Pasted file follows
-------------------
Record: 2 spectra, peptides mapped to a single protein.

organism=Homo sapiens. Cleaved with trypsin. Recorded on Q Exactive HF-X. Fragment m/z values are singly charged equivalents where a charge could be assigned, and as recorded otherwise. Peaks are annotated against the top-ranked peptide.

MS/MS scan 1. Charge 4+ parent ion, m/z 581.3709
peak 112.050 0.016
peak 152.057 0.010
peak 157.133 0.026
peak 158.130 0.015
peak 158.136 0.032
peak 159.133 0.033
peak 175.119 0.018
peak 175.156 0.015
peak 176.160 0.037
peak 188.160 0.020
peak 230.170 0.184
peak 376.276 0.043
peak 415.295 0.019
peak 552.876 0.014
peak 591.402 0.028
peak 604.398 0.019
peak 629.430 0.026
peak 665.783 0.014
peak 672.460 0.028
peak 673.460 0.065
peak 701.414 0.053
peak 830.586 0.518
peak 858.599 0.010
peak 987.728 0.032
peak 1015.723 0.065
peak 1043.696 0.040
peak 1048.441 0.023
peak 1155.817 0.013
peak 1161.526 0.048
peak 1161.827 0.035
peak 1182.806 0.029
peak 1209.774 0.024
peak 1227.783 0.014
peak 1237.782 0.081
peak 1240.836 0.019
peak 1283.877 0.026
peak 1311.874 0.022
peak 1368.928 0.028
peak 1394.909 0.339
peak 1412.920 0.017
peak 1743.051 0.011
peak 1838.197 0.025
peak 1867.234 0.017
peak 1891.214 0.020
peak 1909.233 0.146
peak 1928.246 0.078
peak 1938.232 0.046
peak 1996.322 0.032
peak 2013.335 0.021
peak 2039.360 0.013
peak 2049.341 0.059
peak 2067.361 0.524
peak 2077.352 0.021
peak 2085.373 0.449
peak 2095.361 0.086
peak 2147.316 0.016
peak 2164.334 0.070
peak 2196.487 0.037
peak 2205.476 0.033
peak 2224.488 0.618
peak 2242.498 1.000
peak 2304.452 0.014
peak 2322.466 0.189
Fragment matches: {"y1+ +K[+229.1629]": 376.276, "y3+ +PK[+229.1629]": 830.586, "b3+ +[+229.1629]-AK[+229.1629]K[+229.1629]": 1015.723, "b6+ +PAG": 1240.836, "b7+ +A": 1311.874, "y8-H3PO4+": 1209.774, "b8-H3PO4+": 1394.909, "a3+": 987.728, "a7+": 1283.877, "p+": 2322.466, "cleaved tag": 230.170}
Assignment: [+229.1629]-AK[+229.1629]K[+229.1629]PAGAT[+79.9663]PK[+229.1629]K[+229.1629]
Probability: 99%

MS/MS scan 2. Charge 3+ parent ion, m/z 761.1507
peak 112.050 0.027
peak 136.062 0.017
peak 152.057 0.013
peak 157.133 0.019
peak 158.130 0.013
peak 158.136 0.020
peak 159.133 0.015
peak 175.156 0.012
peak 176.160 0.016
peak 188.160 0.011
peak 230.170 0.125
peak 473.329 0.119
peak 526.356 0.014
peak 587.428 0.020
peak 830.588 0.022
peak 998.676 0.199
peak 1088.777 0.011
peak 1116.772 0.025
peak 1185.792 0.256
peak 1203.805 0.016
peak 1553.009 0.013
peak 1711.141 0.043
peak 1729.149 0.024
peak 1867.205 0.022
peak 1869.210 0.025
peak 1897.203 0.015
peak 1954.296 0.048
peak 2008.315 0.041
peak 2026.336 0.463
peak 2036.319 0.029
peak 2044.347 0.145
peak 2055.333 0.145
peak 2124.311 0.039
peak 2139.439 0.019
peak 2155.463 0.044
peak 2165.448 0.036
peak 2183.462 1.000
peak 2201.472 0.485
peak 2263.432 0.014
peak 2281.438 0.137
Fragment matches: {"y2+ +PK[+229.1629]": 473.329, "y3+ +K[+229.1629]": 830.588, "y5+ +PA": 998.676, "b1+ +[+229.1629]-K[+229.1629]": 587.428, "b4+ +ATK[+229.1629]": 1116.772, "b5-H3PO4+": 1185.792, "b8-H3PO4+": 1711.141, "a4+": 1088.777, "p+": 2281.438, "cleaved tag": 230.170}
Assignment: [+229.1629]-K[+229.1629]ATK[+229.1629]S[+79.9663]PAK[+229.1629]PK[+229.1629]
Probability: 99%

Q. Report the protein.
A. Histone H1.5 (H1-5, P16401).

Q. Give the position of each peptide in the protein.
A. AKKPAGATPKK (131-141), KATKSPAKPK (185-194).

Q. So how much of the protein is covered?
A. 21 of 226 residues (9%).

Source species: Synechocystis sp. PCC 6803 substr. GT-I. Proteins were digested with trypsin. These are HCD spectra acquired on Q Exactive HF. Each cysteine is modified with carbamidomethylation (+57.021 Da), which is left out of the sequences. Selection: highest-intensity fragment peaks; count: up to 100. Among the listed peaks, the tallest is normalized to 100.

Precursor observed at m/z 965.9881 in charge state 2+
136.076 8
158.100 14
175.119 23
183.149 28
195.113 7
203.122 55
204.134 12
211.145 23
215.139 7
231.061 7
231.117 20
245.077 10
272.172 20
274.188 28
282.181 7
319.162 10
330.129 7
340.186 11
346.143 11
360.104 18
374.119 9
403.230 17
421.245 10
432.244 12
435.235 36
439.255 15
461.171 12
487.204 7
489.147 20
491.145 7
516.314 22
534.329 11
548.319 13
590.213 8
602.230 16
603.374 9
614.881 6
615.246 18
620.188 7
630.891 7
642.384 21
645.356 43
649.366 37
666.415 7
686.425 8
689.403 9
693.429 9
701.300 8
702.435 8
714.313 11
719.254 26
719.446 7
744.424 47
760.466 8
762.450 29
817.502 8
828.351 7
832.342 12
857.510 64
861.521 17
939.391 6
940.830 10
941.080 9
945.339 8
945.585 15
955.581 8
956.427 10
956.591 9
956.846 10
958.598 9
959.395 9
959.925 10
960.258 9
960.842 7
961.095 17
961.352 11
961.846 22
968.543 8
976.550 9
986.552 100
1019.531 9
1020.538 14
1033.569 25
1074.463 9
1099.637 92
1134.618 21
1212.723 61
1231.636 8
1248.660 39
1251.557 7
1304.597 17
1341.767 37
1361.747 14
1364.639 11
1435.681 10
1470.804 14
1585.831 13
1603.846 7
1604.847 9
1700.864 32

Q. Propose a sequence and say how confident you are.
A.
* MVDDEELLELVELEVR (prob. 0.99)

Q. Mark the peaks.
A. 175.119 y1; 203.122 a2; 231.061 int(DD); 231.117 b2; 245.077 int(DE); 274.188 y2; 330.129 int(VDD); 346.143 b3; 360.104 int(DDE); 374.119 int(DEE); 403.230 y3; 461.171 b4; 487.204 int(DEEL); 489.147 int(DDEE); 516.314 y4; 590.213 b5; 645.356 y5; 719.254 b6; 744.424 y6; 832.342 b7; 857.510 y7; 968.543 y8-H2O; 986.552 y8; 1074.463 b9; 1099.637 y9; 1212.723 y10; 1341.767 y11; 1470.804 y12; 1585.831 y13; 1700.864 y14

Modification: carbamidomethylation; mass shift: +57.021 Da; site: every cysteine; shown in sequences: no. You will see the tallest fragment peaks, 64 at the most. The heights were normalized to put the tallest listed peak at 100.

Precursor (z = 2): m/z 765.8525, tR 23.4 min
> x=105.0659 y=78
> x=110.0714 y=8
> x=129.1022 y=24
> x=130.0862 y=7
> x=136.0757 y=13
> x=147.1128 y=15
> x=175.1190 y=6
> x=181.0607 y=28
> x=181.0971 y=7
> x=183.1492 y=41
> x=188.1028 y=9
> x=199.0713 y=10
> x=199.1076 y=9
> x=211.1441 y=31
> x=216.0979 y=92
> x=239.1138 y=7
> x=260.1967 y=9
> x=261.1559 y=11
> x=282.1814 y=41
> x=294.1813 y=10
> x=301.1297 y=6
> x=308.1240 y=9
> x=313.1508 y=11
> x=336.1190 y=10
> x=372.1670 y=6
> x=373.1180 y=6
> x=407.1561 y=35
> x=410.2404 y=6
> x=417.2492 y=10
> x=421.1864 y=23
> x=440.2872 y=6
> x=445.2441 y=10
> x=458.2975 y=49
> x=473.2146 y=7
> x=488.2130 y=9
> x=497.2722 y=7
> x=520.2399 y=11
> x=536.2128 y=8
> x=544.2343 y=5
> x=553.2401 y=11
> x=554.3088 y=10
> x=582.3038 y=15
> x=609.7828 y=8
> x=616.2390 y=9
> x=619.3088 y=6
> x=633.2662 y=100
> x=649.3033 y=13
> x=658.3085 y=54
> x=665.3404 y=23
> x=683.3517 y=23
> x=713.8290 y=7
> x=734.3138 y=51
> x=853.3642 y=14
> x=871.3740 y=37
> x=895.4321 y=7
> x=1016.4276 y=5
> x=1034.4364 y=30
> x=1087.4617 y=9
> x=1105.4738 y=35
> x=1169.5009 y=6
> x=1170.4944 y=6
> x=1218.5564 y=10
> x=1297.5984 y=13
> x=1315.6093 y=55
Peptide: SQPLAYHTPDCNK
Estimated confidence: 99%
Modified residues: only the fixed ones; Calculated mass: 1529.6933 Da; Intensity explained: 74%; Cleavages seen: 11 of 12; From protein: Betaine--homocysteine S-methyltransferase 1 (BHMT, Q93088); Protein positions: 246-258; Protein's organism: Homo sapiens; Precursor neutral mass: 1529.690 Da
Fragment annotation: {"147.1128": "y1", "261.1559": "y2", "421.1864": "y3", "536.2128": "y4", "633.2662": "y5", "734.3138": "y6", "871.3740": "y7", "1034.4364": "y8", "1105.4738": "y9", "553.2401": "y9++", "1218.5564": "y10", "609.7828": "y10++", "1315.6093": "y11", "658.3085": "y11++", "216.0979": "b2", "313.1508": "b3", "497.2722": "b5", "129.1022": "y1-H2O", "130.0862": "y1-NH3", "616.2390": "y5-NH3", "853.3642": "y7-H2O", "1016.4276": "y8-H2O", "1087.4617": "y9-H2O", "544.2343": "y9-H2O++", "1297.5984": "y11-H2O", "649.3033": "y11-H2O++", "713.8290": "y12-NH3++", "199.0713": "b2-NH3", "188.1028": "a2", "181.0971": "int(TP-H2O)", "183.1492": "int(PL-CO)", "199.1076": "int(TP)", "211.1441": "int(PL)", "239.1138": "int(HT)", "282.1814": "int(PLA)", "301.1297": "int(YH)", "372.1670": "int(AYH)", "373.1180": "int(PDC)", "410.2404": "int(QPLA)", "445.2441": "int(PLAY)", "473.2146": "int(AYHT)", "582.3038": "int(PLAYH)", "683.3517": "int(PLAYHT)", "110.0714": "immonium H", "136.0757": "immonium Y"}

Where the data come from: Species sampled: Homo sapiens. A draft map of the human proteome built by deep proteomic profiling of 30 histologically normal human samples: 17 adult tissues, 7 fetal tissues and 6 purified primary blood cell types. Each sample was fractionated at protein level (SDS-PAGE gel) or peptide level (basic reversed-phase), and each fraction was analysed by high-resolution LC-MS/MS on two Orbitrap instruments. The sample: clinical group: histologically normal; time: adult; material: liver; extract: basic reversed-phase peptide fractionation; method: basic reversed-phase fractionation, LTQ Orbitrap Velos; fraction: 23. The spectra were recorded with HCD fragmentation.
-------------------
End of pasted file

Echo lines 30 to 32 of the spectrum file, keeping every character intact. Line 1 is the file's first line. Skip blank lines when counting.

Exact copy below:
peak 1048.441 0.023
peak 1155.817 0.013
peak 1161.526 0.048